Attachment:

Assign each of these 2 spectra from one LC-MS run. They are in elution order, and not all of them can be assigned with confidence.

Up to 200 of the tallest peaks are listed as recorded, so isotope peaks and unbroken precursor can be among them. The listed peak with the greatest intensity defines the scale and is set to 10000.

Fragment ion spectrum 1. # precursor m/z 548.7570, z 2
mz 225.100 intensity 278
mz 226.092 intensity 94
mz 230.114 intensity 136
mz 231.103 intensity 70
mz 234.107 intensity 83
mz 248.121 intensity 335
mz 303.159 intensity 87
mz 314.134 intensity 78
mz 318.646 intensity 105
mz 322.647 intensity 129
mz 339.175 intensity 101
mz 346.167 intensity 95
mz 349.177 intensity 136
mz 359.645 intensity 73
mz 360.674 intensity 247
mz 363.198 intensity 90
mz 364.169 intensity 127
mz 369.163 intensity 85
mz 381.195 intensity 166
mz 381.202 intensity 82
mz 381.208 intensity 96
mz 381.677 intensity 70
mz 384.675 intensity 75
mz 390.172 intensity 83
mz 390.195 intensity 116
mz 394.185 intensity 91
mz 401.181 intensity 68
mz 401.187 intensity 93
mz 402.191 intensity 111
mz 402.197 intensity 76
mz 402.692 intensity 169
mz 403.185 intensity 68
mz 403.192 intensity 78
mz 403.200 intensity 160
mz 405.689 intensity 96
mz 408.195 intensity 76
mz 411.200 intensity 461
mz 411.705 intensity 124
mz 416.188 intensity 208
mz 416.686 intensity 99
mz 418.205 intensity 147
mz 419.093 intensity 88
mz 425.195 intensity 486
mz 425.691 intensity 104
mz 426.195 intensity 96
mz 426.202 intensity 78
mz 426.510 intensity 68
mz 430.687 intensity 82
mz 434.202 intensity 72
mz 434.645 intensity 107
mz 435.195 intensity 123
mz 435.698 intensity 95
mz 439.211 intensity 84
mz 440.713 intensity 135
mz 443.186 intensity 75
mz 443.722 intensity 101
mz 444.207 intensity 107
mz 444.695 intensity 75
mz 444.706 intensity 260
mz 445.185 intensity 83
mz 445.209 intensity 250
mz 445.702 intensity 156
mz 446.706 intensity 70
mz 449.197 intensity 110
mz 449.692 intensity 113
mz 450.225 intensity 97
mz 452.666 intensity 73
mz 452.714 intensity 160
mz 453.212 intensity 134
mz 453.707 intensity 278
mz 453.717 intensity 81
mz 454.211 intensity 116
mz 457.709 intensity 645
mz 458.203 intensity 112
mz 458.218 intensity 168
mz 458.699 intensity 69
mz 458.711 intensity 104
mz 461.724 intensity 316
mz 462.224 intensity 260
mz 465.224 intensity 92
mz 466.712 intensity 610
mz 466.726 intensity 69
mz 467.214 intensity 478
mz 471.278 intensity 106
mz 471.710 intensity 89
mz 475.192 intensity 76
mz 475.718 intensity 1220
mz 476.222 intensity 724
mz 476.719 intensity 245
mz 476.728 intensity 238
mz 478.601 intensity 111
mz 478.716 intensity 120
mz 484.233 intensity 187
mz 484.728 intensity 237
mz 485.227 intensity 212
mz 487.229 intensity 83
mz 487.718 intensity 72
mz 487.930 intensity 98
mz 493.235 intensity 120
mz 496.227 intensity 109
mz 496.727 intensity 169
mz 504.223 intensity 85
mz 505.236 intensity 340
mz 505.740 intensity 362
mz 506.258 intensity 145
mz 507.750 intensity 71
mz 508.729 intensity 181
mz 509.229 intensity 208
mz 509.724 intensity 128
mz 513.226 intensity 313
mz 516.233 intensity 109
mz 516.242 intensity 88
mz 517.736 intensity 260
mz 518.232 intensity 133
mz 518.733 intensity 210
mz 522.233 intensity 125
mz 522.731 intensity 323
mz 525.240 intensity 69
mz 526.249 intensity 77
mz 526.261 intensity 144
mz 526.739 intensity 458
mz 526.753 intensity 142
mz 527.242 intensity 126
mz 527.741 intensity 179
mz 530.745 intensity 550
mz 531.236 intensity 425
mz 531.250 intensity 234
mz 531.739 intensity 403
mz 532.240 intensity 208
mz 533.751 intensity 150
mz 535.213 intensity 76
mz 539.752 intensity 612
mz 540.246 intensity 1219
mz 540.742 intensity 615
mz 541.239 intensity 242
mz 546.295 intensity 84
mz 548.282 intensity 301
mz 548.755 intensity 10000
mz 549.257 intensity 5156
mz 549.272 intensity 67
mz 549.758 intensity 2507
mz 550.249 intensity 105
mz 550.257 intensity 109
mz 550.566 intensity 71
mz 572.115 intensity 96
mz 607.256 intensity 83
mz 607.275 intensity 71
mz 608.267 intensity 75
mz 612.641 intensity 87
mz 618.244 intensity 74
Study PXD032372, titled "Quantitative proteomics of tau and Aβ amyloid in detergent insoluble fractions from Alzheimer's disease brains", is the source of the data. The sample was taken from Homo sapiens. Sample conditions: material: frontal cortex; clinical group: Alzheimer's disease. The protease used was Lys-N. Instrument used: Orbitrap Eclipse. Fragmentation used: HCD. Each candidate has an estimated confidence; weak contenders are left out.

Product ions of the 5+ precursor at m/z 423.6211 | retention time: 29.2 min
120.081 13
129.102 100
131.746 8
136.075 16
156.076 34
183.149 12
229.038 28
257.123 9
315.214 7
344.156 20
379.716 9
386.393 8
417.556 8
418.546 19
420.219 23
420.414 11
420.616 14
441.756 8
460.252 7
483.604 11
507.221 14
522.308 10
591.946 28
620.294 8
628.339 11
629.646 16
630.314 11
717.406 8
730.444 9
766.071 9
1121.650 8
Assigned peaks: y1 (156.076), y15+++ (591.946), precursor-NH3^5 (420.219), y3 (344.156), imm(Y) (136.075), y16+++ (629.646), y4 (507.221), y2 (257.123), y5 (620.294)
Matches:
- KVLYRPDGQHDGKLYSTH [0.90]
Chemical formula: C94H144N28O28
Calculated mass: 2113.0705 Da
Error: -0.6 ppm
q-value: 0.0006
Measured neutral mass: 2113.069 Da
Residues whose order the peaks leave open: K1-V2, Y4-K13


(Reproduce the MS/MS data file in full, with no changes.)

Assign each of these 2 spectra from one LC-MS run. They are in elution order, and not all of them can be assigned with confidence.

Up to 200 of the tallest peaks are listed as recorded, so isotope peaks and unbroken precursor can be among them. The listed peak with the greatest intensity defines the scale and is set to 10000.

Fragment ion spectrum 1. # precursor m/z 548.7570, z 2
mz 225.100 intensity 278
mz 226.092 intensity 94
mz 230.114 intensity 136
mz 231.103 intensity 70
mz 234.107 intensity 83
mz 248.121 intensity 335
mz 303.159 intensity 87
mz 314.134 intensity 78
mz 318.646 intensity 105
mz 322.647 intensity 129
mz 339.175 intensity 101
mz 346.167 intensity 95
mz 349.177 intensity 136
mz 359.645 intensity 73
mz 360.674 intensity 247
mz 363.198 intensity 90
mz 364.169 intensity 127
mz 369.163 intensity 85
mz 381.195 intensity 166
mz 381.202 intensity 82
mz 381.208 intensity 96
mz 381.677 intensity 70
mz 384.675 intensity 75
mz 390.172 intensity 83
mz 390.195 intensity 116
mz 394.185 intensity 91
mz 401.181 intensity 68
mz 401.187 intensity 93
mz 402.191 intensity 111
mz 402.197 intensity 76
mz 402.692 intensity 169
mz 403.185 intensity 68
mz 403.192 intensity 78
mz 403.200 intensity 160
mz 405.689 intensity 96
mz 408.195 intensity 76
mz 411.200 intensity 461
mz 411.705 intensity 124
mz 416.188 intensity 208
mz 416.686 intensity 99
mz 418.205 intensity 147
mz 419.093 intensity 88
mz 425.195 intensity 486
mz 425.691 intensity 104
mz 426.195 intensity 96
mz 426.202 intensity 78
mz 426.510 intensity 68
mz 430.687 intensity 82
mz 434.202 intensity 72
mz 434.645 intensity 107
mz 435.195 intensity 123
mz 435.698 intensity 95
mz 439.211 intensity 84
mz 440.713 intensity 135
mz 443.186 intensity 75
mz 443.722 intensity 101
mz 444.207 intensity 107
mz 444.695 intensity 75
mz 444.706 intensity 260
mz 445.185 intensity 83
mz 445.209 intensity 250
mz 445.702 intensity 156
mz 446.706 intensity 70
mz 449.197 intensity 110
mz 449.692 intensity 113
mz 450.225 intensity 97
mz 452.666 intensity 73
mz 452.714 intensity 160
mz 453.212 intensity 134
mz 453.707 intensity 278
mz 453.717 intensity 81
mz 454.211 intensity 116
mz 457.709 intensity 645
mz 458.203 intensity 112
mz 458.218 intensity 168
mz 458.699 intensity 69
mz 458.711 intensity 104
mz 461.724 intensity 316
mz 462.224 intensity 260
mz 465.224 intensity 92
mz 466.712 intensity 610
mz 466.726 intensity 69
mz 467.214 intensity 478
mz 471.278 intensity 106
mz 471.710 intensity 89
mz 475.192 intensity 76
mz 475.718 intensity 1220
mz 476.222 intensity 724
mz 476.719 intensity 245
mz 476.728 intensity 238
mz 478.601 intensity 111
mz 478.716 intensity 120
mz 484.233 intensity 187
mz 484.728 intensity 237
mz 485.227 intensity 212
mz 487.229 intensity 83
mz 487.718 intensity 72
mz 487.930 intensity 98
mz 493.235 intensity 120
mz 496.227 intensity 109
mz 496.727 intensity 169
mz 504.223 intensity 85
mz 505.236 intensity 340
mz 505.740 intensity 362
mz 506.258 intensity 145
mz 507.750 intensity 71
mz 508.729 intensity 181
mz 509.229 intensity 208
mz 509.724 intensity 128
mz 513.226 intensity 313
mz 516.233 intensity 109
mz 516.242 intensity 88
mz 517.736 intensity 260
mz 518.232 intensity 133
mz 518.733 intensity 210
mz 522.233 intensity 125
mz 522.731 intensity 323
mz 525.240 intensity 69
mz 526.249 intensity 77
mz 526.261 intensity 144
mz 526.739 intensity 458
mz 526.753 intensity 142
mz 527.242 intensity 126
mz 527.741 intensity 179
mz 530.745 intensity 550
mz 531.236 intensity 425
mz 531.250 intensity 234
mz 531.739 intensity 403
mz 532.240 intensity 208
mz 533.751 intensity 150
mz 535.213 intensity 76
mz 539.752 intensity 612
mz 540.246 intensity 1219
mz 540.742 intensity 615
mz 541.239 intensity 242
mz 546.295 intensity 84
mz 548.282 intensity 301
mz 548.755 intensity 10000
mz 549.257 intensity 5156
mz 549.272 intensity 67
mz 549.758 intensity 2507
mz 550.249 intensity 105
mz 550.257 intensity 109
mz 550.566 intensity 71
mz 572.115 intensity 96
mz 607.256 intensity 83
mz 607.275 intensity 71
mz 608.267 intensity 75
mz 612.641 intensity 87
mz 618.244 intensity 74
Study PXD032372, titled "Quantitative proteomics of tau and Aβ amyloid in detergent insoluble fractions from Alzheimer's disease brains", is the source of the data. The sample was taken from Homo sapiens. Sample conditions: material: frontal cortex; clinical group: Alzheimer's disease. The protease used was Lys-N. Instrument used: Orbitrap Eclipse. Fragmentation used: HCD. Each candidate has an estimated confidence; weak contenders are left out.

Product ions of the 5+ precursor at m/z 423.6211 | retention time: 29.2 min
120.081 13
129.102 100
131.746 8
136.075 16
156.076 34
183.149 12
229.038 28
257.123 9
315.214 7
344.156 20
379.716 9
386.393 8
417.556 8
418.546 19
420.219 23
420.414 11
420.616 14
441.756 8
460.252 7
483.604 11
507.221 14
522.308 10
591.946 28
620.294 8
628.339 11
629.646 16
630.314 11
717.406 8
730.444 9
766.071 9
1121.650 8
Assigned peaks: y1 (156.076), y15+++ (591.946), precursor-NH3^5 (420.219), y3 (344.156), imm(Y) (136.075), y16+++ (629.646), y4 (507.221), y2 (257.123), y5 (620.294)
Matches:
- KVLYRPDGQHDGKLYSTH [0.90]
Chemical formula: C94H144N28O28
Calculated mass: 2113.0705 Da
Error: -0.6 ppm
q-value: 0.0006
Measured neutral mass: 2113.069 Da
Residues whose order the peaks leave open: K1-V2, Y4-K13